Unless you have a lot of experience working with testers, read the first few chapters of Cem Kaner's "Testing Computer Software" to get a feel for the kinds of terms you want to hear: Boundary testing, error testing, happy path testing, functional, performance, security, integration, etc. If you can't speak the language, you won't be able to conduct a good interview.
Give them a spec for a small piece of your system. Ask them to test it. You are looking for organization of thought and their ability to come up with interesting tests. You want to see them break apart the areas of testing in an orderly way, and then drill down into each area, devising more and more interesting test cases. Really good testers can do this for hours with all but the most trivial problems, so you might need to cut them off and have them move on to another category to get a good feel for how they think.
Describe the behavior caused by a real bug in your system that was kind of hard to understand. Ask them what they would do if they saw this bug while testing. Here, you are looking for bug reduction - the ability to find the simplest set of circumstances that can reproduce a bug. This makes debugging much easier for devs, since they have a better guess about what caused the issue, and demonstrates a clear ability to problem solve and a clear understanding of what factors can interact to cause bugs. With your specific product, discussing a race condition might be fun.
Give them a simple command line program you hacked together (maybe seeded with bugs) and a simple spec, and let them sit down at the computer and play with it, with the goal of finding issues. Here you are looking for creativity and the ability to target trouble areas. They should test things like large inputs, small inputs, weird inputs, empty inputs. If they find a bug, ask them to try and figure out exactly when that bug happens (again with the bug reducing!).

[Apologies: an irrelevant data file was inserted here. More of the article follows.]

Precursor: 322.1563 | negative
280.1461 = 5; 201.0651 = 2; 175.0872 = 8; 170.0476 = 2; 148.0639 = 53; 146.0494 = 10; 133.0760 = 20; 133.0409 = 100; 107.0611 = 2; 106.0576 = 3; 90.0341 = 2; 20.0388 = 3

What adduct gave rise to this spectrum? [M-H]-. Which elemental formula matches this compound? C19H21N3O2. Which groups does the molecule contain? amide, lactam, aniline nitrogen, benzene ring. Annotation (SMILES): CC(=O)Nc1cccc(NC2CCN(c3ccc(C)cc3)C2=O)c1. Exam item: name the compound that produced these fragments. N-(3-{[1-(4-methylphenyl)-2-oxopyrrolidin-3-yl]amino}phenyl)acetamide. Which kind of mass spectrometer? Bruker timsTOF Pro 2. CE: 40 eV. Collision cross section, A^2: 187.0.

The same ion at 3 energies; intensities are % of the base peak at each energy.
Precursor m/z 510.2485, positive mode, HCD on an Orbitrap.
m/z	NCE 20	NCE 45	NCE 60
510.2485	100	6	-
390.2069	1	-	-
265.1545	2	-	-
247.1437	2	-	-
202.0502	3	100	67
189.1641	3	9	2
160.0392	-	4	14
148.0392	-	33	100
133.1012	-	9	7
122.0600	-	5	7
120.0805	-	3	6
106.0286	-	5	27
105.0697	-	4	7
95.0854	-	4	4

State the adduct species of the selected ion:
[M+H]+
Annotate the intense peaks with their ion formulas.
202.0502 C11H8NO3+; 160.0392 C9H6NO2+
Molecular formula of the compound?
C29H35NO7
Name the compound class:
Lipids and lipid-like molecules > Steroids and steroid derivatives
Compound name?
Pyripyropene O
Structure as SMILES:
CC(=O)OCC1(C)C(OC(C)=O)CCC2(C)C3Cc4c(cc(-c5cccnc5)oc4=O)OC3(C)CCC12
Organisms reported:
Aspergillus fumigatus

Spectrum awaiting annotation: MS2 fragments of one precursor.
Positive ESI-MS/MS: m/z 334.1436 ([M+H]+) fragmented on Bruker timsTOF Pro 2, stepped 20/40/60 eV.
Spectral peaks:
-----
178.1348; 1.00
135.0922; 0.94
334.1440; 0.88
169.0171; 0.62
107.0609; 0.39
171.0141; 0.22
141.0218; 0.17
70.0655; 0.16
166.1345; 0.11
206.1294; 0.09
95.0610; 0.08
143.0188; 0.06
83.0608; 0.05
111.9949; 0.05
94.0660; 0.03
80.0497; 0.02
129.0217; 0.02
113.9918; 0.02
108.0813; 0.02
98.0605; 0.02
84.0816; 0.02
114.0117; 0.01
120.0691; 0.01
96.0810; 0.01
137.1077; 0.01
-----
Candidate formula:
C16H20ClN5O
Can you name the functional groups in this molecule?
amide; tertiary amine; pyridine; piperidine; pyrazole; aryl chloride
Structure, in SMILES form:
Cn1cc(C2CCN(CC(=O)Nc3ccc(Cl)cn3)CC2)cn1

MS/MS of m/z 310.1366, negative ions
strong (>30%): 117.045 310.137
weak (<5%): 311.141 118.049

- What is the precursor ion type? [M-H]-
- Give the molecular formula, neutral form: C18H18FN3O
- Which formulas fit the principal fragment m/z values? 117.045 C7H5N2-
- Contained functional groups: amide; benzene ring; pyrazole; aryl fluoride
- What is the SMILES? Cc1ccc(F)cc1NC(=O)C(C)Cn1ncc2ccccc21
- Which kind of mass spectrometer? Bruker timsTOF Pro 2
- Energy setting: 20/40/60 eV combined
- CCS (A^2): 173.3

Ask them what they would do if an SDE responds to a bug with "No Repro" or "Won't Fix", if they thought the bug is important. Here you are looking for someone who won't just be a pushover, but also won't be antagonistic. Reasonable responses include adding example scenarios that demonstrate more clearly the severity of the bug and then reopening the ticket, talking with the dev to try to understand why things were resolved this way before closing, etc.
Talk to them about your application at a high level. Ask them what kinds of testing they would want to perform. Here you are looking for general areas of testing like functional component testing, integration testing, performance testing, security testing.
If this is an SDET / automation engineer, give them some interview questions for devs with roughly 1/3rd to half their total years of experience.
If this is your first QA person, make sure they can self-start. Ask them what they imagine their first week to month of work to look like. They should say something about gathering requirements and setting up tools, then describe a reasonable approach to getting started on testing. You're looking for someone who doesn't need a boss to tell them how to start testing and can self-manage. If you already have QA staff, this is less important.